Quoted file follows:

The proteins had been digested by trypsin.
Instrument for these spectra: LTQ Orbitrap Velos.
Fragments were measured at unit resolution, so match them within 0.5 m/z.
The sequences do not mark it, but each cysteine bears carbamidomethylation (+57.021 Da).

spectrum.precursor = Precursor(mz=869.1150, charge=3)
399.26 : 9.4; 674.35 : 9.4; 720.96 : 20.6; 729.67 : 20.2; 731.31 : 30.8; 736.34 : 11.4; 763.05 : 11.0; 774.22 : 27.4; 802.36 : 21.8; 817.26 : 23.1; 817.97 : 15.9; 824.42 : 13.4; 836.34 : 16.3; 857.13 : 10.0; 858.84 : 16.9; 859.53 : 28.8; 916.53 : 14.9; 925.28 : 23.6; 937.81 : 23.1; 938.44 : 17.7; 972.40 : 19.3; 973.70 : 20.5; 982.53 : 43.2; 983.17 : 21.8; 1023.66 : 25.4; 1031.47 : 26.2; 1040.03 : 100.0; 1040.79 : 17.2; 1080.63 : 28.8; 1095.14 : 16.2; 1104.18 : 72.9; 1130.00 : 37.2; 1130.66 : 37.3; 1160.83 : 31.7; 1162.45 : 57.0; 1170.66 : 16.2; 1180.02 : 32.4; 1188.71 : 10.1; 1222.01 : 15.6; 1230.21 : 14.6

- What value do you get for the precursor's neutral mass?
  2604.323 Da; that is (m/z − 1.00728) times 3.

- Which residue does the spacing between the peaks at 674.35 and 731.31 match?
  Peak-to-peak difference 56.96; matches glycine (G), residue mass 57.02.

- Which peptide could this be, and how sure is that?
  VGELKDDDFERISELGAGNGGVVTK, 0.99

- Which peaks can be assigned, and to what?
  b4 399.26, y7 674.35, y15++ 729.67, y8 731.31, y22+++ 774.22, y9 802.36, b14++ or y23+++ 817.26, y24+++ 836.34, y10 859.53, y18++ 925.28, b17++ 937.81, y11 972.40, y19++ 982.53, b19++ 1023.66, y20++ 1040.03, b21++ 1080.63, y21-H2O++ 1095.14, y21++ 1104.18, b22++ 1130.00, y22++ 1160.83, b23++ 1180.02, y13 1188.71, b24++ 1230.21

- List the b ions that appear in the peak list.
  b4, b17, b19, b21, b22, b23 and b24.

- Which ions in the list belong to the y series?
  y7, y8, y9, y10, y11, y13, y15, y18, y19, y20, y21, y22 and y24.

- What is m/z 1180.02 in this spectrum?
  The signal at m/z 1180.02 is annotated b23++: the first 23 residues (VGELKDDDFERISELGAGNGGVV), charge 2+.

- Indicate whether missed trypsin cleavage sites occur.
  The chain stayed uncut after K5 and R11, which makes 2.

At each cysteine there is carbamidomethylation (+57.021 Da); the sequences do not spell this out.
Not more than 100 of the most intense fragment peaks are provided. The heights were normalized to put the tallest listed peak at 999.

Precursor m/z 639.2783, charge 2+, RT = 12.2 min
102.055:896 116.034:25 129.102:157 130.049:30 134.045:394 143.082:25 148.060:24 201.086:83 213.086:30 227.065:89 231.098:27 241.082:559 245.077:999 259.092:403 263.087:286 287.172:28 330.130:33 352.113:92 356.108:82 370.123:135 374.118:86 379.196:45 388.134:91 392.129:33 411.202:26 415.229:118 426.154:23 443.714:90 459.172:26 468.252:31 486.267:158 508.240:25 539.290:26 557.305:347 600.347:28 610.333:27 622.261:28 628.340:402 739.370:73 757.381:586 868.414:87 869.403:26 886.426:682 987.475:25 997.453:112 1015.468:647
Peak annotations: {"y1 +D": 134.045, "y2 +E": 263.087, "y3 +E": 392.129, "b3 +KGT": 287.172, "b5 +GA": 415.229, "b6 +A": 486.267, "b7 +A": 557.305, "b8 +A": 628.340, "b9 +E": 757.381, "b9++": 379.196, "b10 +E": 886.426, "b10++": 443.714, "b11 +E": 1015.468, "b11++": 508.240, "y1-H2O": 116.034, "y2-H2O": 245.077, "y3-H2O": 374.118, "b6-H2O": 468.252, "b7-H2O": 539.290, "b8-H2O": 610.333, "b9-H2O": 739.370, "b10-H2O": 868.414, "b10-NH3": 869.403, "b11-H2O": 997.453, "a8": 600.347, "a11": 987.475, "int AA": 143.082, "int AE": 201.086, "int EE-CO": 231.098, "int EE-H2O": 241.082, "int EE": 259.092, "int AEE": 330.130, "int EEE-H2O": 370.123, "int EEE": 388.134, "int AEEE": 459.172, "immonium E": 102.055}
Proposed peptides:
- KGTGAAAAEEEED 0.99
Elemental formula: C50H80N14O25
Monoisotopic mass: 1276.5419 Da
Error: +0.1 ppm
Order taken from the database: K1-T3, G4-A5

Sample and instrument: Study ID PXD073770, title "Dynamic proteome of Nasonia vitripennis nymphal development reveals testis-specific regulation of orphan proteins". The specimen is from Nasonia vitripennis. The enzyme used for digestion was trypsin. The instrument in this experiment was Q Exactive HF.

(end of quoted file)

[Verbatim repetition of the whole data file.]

The proteins had been digested by trypsin.
Instrument for these spectra: LTQ Orbitrap Velos.
Fragments were measured at unit resolution, so match them within 0.5 m/z.
The sequences do not mark it, but each cysteine bears carbamidomethylation (+57.021 Da).

spectrum.precursor = Precursor(mz=869.1150, charge=3)
399.26 : 9.4; 674.35 : 9.4; 720.96 : 20.6; 729.67 : 20.2; 731.31 : 30.8; 736.34 : 11.4; 763.05 : 11.0; 774.22 : 27.4; 802.36 : 21.8; 817.26 : 23.1; 817.97 : 15.9; 824.42 : 13.4; 836.34 : 16.3; 857.13 : 10.0; 858.84 : 16.9; 859.53 : 28.8; 916.53 : 14.9; 925.28 : 23.6; 937.81 : 23.1; 938.44 : 17.7; 972.40 : 19.3; 973.70 : 20.5; 982.53 : 43.2; 983.17 : 21.8; 1023.66 : 25.4; 1031.47 : 26.2; 1040.03 : 100.0; 1040.79 : 17.2; 1080.63 : 28.8; 1095.14 : 16.2; 1104.18 : 72.9; 1130.00 : 37.2; 1130.66 : 37.3; 1160.83 : 31.7; 1162.45 : 57.0; 1170.66 : 16.2; 1180.02 : 32.4; 1188.71 : 10.1; 1222.01 : 15.6; 1230.21 : 14.6

- What value do you get for the precursor's neutral mass?
  2604.323 Da; that is (m/z − 1.00728) times 3.

- Which residue does the spacing between the peaks at 674.35 and 731.31 match?
  Peak-to-peak difference 56.96; matches glycine (G), residue mass 57.02.

- Which peptide could this be, and how sure is that?
  VGELKDDDFERISELGAGNGGVVTK, 0.99

- Which peaks can be assigned, and to what?
  b4 399.26, y7 674.35, y15++ 729.67, y8 731.31, y22+++ 774.22, y9 802.36, b14++ or y23+++ 817.26, y24+++ 836.34, y10 859.53, y18++ 925.28, b17++ 937.81, y11 972.40, y19++ 982.53, b19++ 1023.66, y20++ 1040.03, b21++ 1080.63, y21-H2O++ 1095.14, y21++ 1104.18, b22++ 1130.00, y22++ 1160.83, b23++ 1180.02, y13 1188.71, b24++ 1230.21

- List the b ions that appear in the peak list.
  b4, b17, b19, b21, b22, b23 and b24.

- Which ions in the list belong to the y series?
  y7, y8, y9, y10, y11, y13, y15, y18, y19, y20, y21, y22 and y24.

- What is m/z 1180.02 in this spectrum?
  The signal at m/z 1180.02 is annotated b23++: the first 23 residues (VGELKDDDFERISELGAGNGGVV), charge 2+.

- Indicate whether missed trypsin cleavage sites occur.
  The chain stayed uncut after K5 and R11, which makes 2.

At each cysteine there is carbamidomethylation (+57.021 Da); the sequences do not spell this out.
Not more than 100 of the most intense fragment peaks are provided. The heights were normalized to put the tallest listed peak at 999.

Precursor m/z 639.2783, charge 2+, RT = 12.2 min
102.055:896 116.034:25 129.102:157 130.049:30 134.045:394 143.082:25 148.060:24 201.086:83 213.086:30 227.065:89 231.098:27 241.082:559 245.077:999 259.092:403 263.087:286 287.172:28 330.130:33 352.113:92 356.108:82 370.123:135 374.118:86 379.196:45 388.134:91 392.129:33 411.202:26 415.229:118 426.154:23 443.714:90 459.172:26 468.252:31 486.267:158 508.240:25 539.290:26 557.305:347 600.347:28 610.333:27 622.261:28 628.340:402 739.370:73 757.381:586 868.414:87 869.403:26 886.426:682 987.475:25 997.453:112 1015.468:647
Peak annotations: {"y1 +D": 134.045, "y2 +E": 263.087, "y3 +E": 392.129, "b3 +KGT": 287.172, "b5 +GA": 415.229, "b6 +A": 486.267, "b7 +A": 557.305, "b8 +A": 628.340, "b9 +E": 757.381, "b9++": 379.196, "b10 +E": 886.426, "b10++": 443.714, "b11 +E": 1015.468, "b11++": 508.240, "y1-H2O": 116.034, "y2-H2O": 245.077, "y3-H2O": 374.118, "b6-H2O": 468.252, "b7-H2O": 539.290, "b8-H2O": 610.333, "b9-H2O": 739.370, "b10-H2O": 868.414, "b10-NH3": 869.403, "b11-H2O": 997.453, "a8": 600.347, "a11": 987.475, "int AA": 143.082, "int AE": 201.086, "int EE-CO": 231.098, "int EE-H2O": 241.082, "int EE": 259.092, "int AEE": 330.130, "int EEE-H2O": 370.123, "int EEE": 388.134, "int AEEE": 459.172, "immonium E": 102.055}
Proposed peptides:
- KGTGAAAAEEEED 0.99
Elemental formula: C50H80N14O25
Monoisotopic mass: 1276.5419 Da
Error: +0.1 ppm
Order taken from the database: K1-T3, G4-A5

Sample and instrument: Study ID PXD073770, title "Dynamic proteome of Nasonia vitripennis nymphal development reveals testis-specific regulation of orphan proteins". The specimen is from Nasonia vitripennis. The enzyme used for digestion was trypsin. The instrument in this experiment was Q Exactive HF.